Black’s Blog: Violence in the home

Black’s Blog: Violence in the home

Jimmy Black reflects on the domestic abuse provisions in the current Housing (Scotland) Bill, and picks up themes from the latest episode of the SHN podcast which spotlights good practice for landlords.

Families are wonderful until they break down; the equal and opposite reaction to falling in love can be resentment, bitterness and violence. As a former advice worker, MSP caseworker and councillor I’ve found myself trying to support people who have fled their homes and are desperate to find somewhere safe to live.

They may have been offered a flat which is far too close to the abuser’s home, or the abuser’s extended family. It could be they have spotted a flat in a safe area, but the family size is too big and the landlord won’t relax the occupancy rules.

They may have no furniture and no money, because the abuser controls the bank account. And they may face intrusive questioning from official agencies who simply don’t believe their story and think they are playing the system.

Generally, the recommended approach to threatened homelessness is to find a way of keeping people in their own homes. For people suffering physical violence or emotional abuse within their homes, that’s a dangerous strategy. Offering mediation can also be dangerous.

The Housing (Scotland) Bill should in theory help to ensure that frontline staff in social housing are well equipped to deal with situations of domestic abuse, because every social landlord will be required to have a “domestic abuse policy” with a view to preventing homelessness.

The Bill does not prescribe much in the way of detail about what that policy should include, but plenty of information already exists. In 2019 agencies including CIH, SFHA, Scottish Women’s Aid, Shelter and ALACHO produced Domestic Abuse – Good Practice Guidelines for Social Landlords, and more guidance can be found on their websites.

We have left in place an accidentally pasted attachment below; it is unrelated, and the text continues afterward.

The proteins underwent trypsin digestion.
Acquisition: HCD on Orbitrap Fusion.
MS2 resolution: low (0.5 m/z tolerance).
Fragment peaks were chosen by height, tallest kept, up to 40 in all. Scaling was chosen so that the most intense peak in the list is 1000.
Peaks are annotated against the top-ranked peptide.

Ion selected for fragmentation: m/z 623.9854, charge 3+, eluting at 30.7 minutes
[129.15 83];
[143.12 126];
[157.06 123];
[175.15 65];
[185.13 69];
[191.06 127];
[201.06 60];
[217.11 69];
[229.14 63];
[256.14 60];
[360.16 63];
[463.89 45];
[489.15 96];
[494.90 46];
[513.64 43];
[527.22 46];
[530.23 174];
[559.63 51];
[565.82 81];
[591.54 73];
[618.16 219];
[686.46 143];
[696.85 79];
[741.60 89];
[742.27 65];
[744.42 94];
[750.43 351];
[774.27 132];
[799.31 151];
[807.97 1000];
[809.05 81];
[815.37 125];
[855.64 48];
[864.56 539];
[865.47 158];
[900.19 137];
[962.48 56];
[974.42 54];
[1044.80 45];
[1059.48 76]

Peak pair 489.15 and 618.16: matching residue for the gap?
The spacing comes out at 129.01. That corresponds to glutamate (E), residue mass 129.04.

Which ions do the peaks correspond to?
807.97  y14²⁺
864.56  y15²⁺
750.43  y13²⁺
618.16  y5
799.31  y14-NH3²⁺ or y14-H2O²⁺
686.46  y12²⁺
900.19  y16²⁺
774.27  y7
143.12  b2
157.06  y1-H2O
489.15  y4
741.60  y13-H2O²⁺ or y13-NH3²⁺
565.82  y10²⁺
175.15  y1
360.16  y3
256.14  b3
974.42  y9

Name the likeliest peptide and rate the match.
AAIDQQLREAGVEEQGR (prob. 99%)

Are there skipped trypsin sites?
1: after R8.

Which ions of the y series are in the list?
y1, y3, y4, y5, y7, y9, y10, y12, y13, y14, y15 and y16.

The drafters of the Bill also recognise that tenancy law can create difficulties when the abusive partner has the tenancy. Legislation already exists to enable landlords to take a tenancy away from abusers, in the form of section 22 of the Domestic Abuse (Protection) (Scotland) Act 2021. But this provision is listed as “prospective” … in other words, it has not yet come into force.

The new Bill doesn’t deal with that, but it does offer a way for joint tenants to bring a tenancy to an end, without the consent of the other joint tenant. That means the person who leaves will no longer have to pay rent on a house he or she can no longer occupy.

The latest Scottish Housing News Podcast features some of the excellent work done by Berwickshire Housing Association and their partners in the Borders Housing Network. BHA chief executive Michelle Meldrum explains her association’s domestic abuse policy, Eileen McMullan from SFHA looks at the broader policy context and Sophie Berry from Govan Law Centre looks at legal remedies and describes situations women face when trying to enforce their legal rights.

A transcript of this episode is available here.

Further reading:

The Scottish Housing News Podcast is co-hosted by Kieran Findlay and Jimmy Black. All episodes are available here as well as on the following platforms:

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